And Don’t Call Me a Racist!
Ella Mazel, Creative Commons, 2005.
A treasury of quotes on the past, present, and future of the color line in America, selected and arranged by Ella Mazel, Argonaut Press, Lexington MA 1998. In the words of both blacks and whites, you will find the stark contrast between the “incalculable” advantages of being born white and the “all-consuming” burden of being born black.
Becoming and Unbecoming White: Owning and Disowning a Racial Identity
(Critical Studies in Education and Culture Series), Christine Clark and James O’Donnell, Praeger, 1999.
By engaging readers in a thoughtful analysis of Whiteness and its connection to critical and inclusive teaching, the authors in this book highlight both the transformative power and the potentially limiting nature of the discourse of Whiteness.
Breaking the Code of Good Intentions: Everyday Forms of Whiteness
Melanie E. L. Bush and Joe R. Feagin, Rowman & Littlefield Publishers, 2004.
Examines why most white people in the U.S. believe we have achieved racial equality even though social and economic indicators suggest otherwise. Bush’s analysis of almost a thousand interviews and other discussions with students unveils what she calls ‘cracks’ in the wall of whiteness, circumstances that can foster understanding about systemic and racialized patterns of inequality.
Constraint of Race: Legacies of White Skin Privilege in America
Linda Faye Williams, Pennsylvania State University
Discusses the evolution of American social policy and the racial politics shaping it by focusing on white privilege. Render- ing the benefits of “white skin privilege” more visible will help undermine its acceptance as “normal” and motivate renewed efforts toward achieving a more just and equitable society.
Critical White Studies: Looking Behind the Mirror
Richard Delgado, Temple University Press, 1997.
Examines questions such as: How was whiteness invented, and why? How has the category whiteness changed over time? Why did some immigrant groups, such as the Irish and Jews, start out as nonwhite and later become white[? Can some individual people be both white and nonwhite at different times, and what does it mean to “pass for white”? At what point does pride in being white cross the line into white power or white supremacy? What can whites concerned over racial inequity or white privilege do about it?
Flipping the Script: White Privilege and Community Building
Maggie Potapchuk, Sally Leiderman, Barbara Major, and Donna Bivens, MP Associates, Inc. and the Center for Assessment and Policy Development (CAPD), 2005.
Suggests new ways of thinking and acting, to share solutions where there are some, and to raise questions that challenge anyone doing anti-racism work to help those involved in improving communities to work in more equitable and thoughtful partnerships with community residents and other stakeholders, with special attention to issues of privilege, oppression, racism, and power.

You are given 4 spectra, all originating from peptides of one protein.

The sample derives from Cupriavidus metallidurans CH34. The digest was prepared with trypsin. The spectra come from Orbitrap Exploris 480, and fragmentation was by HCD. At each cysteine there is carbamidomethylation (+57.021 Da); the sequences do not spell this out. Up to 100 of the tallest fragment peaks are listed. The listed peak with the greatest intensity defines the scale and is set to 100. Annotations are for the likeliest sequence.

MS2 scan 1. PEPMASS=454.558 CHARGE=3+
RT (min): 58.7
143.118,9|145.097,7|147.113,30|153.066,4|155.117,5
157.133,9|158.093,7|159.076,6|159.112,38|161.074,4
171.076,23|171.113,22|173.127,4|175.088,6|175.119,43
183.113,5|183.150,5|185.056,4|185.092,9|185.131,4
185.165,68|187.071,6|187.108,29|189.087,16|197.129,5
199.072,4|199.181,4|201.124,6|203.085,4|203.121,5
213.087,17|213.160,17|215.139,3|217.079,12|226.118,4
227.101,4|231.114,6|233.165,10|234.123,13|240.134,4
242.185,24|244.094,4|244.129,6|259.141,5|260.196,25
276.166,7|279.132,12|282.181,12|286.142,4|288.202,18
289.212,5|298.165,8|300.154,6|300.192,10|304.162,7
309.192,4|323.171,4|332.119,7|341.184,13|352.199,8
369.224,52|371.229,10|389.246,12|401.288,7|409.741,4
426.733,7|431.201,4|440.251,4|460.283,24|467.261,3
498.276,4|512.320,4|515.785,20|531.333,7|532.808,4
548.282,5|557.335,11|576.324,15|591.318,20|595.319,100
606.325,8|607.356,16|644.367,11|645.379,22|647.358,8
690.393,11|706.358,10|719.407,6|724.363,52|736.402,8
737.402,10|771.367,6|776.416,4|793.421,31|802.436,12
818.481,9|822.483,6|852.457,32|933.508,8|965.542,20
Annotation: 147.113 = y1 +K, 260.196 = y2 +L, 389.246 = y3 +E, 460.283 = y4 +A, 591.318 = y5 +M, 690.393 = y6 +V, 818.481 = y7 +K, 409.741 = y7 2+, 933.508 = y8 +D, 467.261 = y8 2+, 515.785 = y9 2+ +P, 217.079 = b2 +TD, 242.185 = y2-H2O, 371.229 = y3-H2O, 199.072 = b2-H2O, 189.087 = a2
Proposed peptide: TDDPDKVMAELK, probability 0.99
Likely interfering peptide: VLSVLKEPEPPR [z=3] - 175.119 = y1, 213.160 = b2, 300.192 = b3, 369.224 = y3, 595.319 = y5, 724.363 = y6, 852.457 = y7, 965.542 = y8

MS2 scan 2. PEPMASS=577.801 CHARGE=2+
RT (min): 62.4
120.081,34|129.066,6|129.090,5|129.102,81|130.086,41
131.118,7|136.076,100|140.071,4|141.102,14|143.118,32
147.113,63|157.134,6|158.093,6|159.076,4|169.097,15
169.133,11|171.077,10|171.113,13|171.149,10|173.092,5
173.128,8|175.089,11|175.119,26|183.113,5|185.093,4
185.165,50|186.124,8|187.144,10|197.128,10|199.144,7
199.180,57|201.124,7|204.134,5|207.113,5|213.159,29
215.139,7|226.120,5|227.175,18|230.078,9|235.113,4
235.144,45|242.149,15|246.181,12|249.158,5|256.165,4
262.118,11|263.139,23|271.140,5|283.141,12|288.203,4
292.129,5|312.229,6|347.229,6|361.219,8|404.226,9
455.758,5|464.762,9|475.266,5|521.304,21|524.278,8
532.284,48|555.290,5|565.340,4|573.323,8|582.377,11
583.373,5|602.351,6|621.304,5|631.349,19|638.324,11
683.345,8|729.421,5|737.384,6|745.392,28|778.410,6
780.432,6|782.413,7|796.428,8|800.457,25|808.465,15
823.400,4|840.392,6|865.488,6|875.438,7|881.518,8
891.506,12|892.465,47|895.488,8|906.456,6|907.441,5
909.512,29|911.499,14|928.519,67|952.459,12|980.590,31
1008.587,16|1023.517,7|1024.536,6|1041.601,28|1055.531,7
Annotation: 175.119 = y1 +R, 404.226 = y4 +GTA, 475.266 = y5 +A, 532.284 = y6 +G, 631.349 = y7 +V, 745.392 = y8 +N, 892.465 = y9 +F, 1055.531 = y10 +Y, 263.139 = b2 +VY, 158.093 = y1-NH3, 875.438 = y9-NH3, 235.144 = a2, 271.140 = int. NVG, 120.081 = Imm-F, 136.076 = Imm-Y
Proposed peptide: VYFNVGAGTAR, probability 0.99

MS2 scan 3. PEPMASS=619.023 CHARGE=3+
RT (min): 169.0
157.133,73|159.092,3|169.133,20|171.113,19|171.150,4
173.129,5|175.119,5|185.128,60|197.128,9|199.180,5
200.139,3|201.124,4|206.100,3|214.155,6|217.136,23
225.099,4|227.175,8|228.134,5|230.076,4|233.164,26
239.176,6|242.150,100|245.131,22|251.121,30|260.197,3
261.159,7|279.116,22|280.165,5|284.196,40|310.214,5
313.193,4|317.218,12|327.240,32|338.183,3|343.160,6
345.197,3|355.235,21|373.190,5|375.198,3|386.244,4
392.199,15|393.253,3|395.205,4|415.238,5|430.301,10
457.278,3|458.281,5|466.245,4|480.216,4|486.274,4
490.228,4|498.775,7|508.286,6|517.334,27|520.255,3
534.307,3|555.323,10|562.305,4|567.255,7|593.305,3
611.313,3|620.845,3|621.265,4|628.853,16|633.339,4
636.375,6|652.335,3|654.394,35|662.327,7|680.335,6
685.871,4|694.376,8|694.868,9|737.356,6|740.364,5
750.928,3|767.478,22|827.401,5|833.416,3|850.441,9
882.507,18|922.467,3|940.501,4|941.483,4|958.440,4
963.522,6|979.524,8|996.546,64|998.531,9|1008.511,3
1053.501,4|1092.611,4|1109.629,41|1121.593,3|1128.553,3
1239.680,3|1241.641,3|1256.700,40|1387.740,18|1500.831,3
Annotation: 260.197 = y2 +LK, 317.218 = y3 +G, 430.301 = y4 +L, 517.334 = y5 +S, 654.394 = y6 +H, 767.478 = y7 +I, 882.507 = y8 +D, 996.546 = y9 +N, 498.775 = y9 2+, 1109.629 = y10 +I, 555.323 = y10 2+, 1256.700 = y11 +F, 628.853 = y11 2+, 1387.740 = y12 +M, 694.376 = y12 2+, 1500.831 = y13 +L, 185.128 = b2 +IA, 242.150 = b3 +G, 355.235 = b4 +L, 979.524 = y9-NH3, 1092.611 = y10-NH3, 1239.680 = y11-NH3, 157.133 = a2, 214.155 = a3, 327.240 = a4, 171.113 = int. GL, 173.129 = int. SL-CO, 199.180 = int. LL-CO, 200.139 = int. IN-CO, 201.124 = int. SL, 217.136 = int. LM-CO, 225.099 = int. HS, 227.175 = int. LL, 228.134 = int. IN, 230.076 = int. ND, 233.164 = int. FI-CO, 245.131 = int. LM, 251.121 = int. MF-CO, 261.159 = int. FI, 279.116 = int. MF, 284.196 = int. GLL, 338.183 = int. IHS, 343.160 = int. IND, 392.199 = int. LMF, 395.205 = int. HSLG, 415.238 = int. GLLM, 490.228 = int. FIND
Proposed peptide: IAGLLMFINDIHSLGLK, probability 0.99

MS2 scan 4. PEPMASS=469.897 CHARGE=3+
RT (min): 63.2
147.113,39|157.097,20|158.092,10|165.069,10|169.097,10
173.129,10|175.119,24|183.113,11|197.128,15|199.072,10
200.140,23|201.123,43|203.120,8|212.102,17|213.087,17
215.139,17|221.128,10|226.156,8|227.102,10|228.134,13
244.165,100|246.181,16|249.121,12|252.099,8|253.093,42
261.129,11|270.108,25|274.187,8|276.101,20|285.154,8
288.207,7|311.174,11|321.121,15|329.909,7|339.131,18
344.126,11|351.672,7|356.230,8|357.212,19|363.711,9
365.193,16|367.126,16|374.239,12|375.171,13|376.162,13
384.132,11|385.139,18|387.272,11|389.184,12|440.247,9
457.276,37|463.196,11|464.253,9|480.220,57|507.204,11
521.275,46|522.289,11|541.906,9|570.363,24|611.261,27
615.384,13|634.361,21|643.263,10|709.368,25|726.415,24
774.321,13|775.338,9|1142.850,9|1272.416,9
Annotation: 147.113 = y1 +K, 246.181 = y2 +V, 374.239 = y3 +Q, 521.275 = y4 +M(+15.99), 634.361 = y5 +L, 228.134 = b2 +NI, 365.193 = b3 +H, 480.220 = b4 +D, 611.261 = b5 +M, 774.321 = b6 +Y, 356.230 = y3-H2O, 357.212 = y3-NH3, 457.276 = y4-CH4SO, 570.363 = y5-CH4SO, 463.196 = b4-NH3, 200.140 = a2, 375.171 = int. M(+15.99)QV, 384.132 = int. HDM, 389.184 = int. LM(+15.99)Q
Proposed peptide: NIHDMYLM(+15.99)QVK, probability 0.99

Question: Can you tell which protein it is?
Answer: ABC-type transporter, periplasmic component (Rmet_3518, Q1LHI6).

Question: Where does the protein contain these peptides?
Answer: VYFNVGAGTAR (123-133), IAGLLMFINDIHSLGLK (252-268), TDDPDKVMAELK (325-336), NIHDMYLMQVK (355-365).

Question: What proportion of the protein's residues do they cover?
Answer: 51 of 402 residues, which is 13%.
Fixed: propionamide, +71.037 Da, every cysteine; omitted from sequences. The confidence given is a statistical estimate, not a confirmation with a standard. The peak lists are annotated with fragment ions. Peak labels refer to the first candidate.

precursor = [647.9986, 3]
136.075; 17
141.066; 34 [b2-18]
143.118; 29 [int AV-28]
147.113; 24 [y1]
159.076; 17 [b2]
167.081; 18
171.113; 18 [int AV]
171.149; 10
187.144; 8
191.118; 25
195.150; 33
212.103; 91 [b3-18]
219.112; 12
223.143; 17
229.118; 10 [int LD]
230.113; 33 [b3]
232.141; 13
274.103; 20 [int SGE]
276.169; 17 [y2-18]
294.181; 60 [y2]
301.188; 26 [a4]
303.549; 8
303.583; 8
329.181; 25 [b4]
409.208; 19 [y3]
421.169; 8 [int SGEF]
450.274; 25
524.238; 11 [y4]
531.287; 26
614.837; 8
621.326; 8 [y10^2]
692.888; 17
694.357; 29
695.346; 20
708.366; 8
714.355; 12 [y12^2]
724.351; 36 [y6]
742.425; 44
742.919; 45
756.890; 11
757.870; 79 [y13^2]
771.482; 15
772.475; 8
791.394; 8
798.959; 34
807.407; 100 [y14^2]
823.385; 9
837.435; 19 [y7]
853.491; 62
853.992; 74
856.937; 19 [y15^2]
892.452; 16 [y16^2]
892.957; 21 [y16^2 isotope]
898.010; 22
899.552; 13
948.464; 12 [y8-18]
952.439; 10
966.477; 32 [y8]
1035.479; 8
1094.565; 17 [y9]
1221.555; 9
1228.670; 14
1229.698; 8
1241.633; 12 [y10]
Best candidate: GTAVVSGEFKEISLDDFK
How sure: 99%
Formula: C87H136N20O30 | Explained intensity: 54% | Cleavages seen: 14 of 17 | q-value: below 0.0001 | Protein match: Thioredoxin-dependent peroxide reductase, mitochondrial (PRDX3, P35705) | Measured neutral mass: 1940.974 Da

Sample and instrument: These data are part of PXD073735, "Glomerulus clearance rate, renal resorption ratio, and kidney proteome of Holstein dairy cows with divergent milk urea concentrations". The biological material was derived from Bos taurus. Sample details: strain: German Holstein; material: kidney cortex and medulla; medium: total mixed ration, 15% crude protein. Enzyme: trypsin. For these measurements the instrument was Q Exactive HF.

The Heart of Whiteness: Confronting Race, Racism and White Privilege
Robert Jensen, City Lights Publishers, 2005.
In The Souls of Black Folks, W.E.B. DuBois wrote that the question whites wanted to ask him was “How does it feel to be a problem?” Jensen writes that it is time for white people in America to self-consciously reverse the direction of that question and to fully acknowledge that, in the racial arena, they are the problem.
Impacts of Racism on White Americans
2nd Edition, Benjamin P. Bowser and Raymond G. Hunt (eds)., SAGE Publications, Inc., 1996.
Challenging the popularly held view that racism is disappearing as a social phenomenon, Hunt and Bowser reexamine the questions proposed by their first edition and note that one decade later little has changed. This stimulating collection of original papers focuses on the new ways in which white Americans act out racism and weighs the advantages and disadvantages that whites experience from racism.
Lifting the White Veil: An Exploration of White American Culture in a Multiracial Context
Jeff, Hitchcock, Crandall, Dostie & Douglas Books, Inc., 2003.
A straight forward, no nonsense, no guilt, no blame book to help white people understand and explore what it means to be White in America.
Microaggressions in Everyday Life: Race, Gender, and Sexual Orientation
Derald Wing Sue.
An insightful, scholarly, and thought-provoking analysis of the existence of subtle, often unintentional biases, and their profound impact on members of traditionally disadvantaged groups.
Off White: Readings on Race, Power and Society
Michelle Fine, Routledge, 1996.
Making the claim that “white is a color,” Off White brings a much-needed analysis of the white racialization process to the multicultural discussion.
The Possessive Investment in Whiteness: How White People Profit from Identity Politics
Revised and Expanded Edition, George Lipsitz Temple University Press, 2006.